Separately, two funds—KKR and Carlyle—have targeted or raised over $10 billion, but not yet closed.

Top 10 Mega-Funds of 2021 that have closed or are expected to close

The mega-fund trend has been growing for some time now, and for a couple of reasons, according to Rebecca Springer.

"Strong public market performance drives increased PE commitments due to the 'denominator effect,' since LPs try to maintain alternatives allocations at a set ratio to public equities allocations. LPs often prefer to re-up with managers with whom they already have a relationship, since this requires less due diligence," Springer said.

When it comes to the question of whether mega-funds generate better returns, she said that overall, they have beaten smaller funds in recent years. "They are less likely to underperform and less likely to overperform relative to smaller funds," she said. Part of that is owing to the greater resources of the larger entities, which allowed them to bounce back handily from the wipeout days of early 2020, when pandemic anxiety kneecapped financial activities.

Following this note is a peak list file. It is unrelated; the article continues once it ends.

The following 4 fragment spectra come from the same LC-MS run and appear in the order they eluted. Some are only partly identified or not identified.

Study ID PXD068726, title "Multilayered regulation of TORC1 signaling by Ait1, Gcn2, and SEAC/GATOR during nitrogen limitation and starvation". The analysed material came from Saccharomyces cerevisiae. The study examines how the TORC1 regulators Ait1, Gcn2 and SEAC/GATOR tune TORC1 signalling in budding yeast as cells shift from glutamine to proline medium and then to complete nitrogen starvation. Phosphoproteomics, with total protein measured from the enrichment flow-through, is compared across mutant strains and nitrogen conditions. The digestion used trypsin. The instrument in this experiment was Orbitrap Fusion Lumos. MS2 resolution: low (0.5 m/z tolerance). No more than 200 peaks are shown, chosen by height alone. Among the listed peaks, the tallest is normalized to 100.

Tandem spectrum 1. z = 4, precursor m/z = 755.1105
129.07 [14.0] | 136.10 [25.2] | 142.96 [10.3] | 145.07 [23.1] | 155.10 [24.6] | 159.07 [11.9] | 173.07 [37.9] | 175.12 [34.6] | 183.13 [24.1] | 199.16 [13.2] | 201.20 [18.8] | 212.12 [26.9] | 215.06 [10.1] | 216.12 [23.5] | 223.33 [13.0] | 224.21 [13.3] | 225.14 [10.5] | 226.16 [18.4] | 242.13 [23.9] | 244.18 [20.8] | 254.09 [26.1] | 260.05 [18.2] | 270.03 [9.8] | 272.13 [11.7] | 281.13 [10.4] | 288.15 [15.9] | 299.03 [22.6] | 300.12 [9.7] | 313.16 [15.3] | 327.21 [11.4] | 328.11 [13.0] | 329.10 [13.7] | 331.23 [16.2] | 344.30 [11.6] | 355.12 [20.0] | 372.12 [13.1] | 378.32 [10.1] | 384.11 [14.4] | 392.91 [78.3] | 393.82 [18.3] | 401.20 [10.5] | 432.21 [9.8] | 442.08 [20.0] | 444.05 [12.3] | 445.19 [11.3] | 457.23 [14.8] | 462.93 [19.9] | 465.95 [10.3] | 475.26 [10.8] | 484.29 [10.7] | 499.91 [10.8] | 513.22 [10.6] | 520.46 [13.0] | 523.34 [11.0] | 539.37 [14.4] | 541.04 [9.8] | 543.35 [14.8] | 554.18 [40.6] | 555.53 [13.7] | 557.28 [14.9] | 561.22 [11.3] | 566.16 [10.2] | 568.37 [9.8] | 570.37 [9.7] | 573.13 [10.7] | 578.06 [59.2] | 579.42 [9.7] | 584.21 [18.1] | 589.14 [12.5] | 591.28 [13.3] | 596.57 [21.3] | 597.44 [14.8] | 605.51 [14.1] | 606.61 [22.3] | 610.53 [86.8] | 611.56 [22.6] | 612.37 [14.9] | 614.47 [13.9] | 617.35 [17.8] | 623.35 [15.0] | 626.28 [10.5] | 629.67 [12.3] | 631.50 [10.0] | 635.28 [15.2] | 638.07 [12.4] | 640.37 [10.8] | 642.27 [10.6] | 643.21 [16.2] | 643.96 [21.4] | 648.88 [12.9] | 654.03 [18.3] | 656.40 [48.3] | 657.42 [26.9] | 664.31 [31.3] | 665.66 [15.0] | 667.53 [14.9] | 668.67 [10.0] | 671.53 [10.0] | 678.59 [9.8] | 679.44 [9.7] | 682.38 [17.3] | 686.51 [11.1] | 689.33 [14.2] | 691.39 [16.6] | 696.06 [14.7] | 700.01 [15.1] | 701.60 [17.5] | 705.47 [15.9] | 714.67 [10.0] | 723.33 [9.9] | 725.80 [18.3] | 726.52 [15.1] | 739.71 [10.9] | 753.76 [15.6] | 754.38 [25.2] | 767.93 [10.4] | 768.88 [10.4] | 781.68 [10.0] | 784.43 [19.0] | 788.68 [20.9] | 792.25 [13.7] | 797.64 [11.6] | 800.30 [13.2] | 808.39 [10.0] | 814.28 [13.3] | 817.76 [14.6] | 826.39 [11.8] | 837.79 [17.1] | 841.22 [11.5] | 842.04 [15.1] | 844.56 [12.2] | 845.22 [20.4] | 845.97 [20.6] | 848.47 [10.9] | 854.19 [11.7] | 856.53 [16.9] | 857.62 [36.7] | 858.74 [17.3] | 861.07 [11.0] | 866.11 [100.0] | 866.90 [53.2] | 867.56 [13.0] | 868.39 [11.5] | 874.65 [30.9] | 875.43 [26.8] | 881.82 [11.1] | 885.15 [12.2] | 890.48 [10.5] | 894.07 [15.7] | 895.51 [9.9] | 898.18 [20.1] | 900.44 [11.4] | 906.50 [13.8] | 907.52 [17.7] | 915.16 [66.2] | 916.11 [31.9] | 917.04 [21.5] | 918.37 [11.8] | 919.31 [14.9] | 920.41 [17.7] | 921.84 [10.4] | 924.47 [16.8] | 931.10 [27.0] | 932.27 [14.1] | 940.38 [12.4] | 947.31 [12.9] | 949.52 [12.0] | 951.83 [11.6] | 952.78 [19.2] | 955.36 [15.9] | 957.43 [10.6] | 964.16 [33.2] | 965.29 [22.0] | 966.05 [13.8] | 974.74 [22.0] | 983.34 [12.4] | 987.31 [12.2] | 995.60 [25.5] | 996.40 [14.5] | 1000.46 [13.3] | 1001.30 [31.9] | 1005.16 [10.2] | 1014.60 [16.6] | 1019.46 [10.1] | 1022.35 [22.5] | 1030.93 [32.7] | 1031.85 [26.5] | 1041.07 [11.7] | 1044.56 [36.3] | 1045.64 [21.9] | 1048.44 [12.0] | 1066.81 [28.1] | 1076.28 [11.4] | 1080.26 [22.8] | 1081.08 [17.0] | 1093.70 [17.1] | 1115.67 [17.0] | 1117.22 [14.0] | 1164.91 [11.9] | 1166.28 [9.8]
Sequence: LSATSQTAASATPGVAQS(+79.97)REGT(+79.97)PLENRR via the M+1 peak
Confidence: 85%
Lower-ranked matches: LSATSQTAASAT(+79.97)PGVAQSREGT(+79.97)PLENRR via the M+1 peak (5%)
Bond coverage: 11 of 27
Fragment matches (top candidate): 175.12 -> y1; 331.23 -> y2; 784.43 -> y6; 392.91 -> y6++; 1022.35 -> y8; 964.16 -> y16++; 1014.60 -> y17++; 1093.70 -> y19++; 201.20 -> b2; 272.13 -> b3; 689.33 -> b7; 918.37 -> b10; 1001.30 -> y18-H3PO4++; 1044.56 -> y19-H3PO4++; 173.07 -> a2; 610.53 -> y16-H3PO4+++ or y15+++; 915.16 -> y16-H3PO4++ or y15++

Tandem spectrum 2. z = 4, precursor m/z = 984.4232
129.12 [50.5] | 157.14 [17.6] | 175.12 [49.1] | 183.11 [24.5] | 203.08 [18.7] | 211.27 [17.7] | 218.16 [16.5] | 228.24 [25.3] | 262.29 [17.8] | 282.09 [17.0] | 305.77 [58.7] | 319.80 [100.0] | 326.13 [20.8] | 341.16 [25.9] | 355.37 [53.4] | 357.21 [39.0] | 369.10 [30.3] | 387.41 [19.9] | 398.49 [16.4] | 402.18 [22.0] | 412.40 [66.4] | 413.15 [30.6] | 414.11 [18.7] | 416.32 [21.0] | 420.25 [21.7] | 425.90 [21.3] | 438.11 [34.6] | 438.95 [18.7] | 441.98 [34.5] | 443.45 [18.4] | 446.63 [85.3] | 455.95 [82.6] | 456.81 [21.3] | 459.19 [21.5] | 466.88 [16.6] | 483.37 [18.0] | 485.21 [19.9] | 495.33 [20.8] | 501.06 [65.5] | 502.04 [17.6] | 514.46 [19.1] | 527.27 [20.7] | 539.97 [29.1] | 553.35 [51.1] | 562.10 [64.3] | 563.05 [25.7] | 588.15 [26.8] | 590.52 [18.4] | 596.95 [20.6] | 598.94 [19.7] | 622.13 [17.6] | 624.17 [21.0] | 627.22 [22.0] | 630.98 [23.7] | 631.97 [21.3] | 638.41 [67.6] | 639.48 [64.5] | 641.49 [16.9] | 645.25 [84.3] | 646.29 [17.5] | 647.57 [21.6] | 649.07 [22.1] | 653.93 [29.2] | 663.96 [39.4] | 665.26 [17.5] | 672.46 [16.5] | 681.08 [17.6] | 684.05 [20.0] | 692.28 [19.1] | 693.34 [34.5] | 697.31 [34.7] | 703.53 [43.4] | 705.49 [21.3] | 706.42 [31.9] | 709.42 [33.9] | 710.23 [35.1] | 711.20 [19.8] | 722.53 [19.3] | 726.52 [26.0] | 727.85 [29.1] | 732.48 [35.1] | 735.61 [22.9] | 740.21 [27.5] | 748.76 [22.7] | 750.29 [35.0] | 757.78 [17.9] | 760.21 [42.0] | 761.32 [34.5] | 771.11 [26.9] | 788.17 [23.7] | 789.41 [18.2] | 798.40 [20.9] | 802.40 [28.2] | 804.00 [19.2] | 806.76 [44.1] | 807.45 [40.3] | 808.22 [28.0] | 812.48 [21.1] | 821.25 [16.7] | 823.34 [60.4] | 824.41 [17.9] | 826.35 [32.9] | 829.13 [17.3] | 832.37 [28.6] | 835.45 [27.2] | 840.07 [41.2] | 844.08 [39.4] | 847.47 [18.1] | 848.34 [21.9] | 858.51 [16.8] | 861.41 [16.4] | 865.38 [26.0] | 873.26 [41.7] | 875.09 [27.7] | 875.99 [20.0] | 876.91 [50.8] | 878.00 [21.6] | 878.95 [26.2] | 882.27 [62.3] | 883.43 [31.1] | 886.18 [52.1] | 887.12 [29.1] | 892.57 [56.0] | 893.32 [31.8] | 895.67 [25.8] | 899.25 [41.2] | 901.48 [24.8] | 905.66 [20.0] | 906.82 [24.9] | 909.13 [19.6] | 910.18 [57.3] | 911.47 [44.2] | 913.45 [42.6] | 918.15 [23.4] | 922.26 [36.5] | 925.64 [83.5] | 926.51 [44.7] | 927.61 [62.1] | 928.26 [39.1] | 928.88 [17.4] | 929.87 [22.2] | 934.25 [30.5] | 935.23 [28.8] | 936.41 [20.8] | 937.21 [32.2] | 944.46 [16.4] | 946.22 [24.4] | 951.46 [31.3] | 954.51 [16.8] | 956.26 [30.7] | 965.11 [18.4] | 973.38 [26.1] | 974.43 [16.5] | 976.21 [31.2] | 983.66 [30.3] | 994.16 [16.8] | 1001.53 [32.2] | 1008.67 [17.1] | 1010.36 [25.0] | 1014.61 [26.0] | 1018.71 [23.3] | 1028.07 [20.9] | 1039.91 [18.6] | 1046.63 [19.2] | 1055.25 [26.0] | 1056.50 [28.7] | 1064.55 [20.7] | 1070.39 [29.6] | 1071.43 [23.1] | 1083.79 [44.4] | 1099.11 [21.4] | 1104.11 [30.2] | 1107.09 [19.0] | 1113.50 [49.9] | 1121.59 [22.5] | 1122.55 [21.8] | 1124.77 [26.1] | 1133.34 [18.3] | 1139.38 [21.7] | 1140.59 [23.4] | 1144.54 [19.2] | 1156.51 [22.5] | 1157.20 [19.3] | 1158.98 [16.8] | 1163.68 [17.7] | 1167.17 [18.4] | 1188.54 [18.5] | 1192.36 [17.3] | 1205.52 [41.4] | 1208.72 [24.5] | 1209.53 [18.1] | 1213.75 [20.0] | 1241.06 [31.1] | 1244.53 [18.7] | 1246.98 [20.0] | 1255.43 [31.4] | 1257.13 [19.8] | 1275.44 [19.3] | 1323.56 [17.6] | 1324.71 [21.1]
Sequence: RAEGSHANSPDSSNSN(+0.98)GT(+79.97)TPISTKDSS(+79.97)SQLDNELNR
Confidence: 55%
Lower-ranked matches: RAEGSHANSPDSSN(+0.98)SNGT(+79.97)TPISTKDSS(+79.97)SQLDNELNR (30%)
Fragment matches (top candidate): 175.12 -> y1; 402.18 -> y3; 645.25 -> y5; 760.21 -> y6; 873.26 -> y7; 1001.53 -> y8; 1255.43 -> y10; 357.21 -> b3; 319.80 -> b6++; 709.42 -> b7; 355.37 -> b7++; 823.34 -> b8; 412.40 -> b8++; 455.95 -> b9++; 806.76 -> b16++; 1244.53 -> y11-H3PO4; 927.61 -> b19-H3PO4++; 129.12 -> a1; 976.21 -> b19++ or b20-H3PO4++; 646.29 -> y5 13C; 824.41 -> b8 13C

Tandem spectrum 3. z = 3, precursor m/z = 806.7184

The resonating shockwaves of the pandemic are still being felt throughout private equity. Springer said the surge in mega-funds isn't a COVID-19-specific trend, but that the pandemic probably did give the funds a tailwind. "Mega-fund IRRs (internal rates of return) bounced back more quickly than smaller fund IRRs after Q2 2020. The larger portfolio assets of mega-funds may have been more resilient to pandemic effects and are more likely to be marked-to-market against public company comps, which meant these funds shared in the stock markets' rapid recovery," she said.